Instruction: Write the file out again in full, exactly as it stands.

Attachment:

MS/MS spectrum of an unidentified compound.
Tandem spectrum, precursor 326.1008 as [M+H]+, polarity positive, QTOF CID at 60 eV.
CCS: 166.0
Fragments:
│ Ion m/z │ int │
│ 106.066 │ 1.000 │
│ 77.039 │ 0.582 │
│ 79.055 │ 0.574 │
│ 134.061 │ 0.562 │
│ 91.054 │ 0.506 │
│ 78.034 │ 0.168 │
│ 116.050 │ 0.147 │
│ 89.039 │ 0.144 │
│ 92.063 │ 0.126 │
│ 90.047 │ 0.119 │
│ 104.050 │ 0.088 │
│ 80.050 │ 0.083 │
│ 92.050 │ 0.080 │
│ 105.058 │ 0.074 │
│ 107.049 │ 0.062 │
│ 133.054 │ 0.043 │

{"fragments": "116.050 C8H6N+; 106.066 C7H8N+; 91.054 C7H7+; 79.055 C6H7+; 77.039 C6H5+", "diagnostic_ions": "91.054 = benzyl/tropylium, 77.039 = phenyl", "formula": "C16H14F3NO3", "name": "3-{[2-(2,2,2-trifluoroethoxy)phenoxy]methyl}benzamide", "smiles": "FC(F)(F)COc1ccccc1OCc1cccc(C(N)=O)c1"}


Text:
MS/MS spectrum of an unidentified compound.
Tandem spectrum, precursor 326.1008 as [M+H]+, polarity positive, QTOF CID at 60 eV.
CCS: 166.0
Fragments:
│ Ion m/z │ int │
│ 106.066 │ 1.000 │
│ 77.039 │ 0.582 │
│ 79.055 │ 0.574 │
│ 134.061 │ 0.562 │
│ 91.054 │ 0.506 │
│ 78.034 │ 0.168 │
│ 116.050 │ 0.147 │
│ 89.039 │ 0.144 │
│ 92.063 │ 0.126 │
│ 90.047 │ 0.119 │
│ 104.050 │ 0.088 │
│ 80.050 │ 0.083 │
│ 92.050 │ 0.080 │
│ 105.058 │ 0.074 │
│ 107.049 │ 0.062 │
│ 133.054 │ 0.043 │

{"fragments": "116.050 C8H6N+; 106.066 C7H8N+; 91.054 C7H7+; 79.055 C6H7+; 77.039 C6H5+", "diagnostic_ions": "91.054 = benzyl/tropylium, 77.039 = phenyl", "formula": "C16H14F3NO3", "name": "3-{[2-(2,2,2-trifluoroethoxy)phenoxy]methyl}benzamide", "smiles": "FC(F)(F)COc1ccccc1OCc1cccc(C(N)=O)c1"}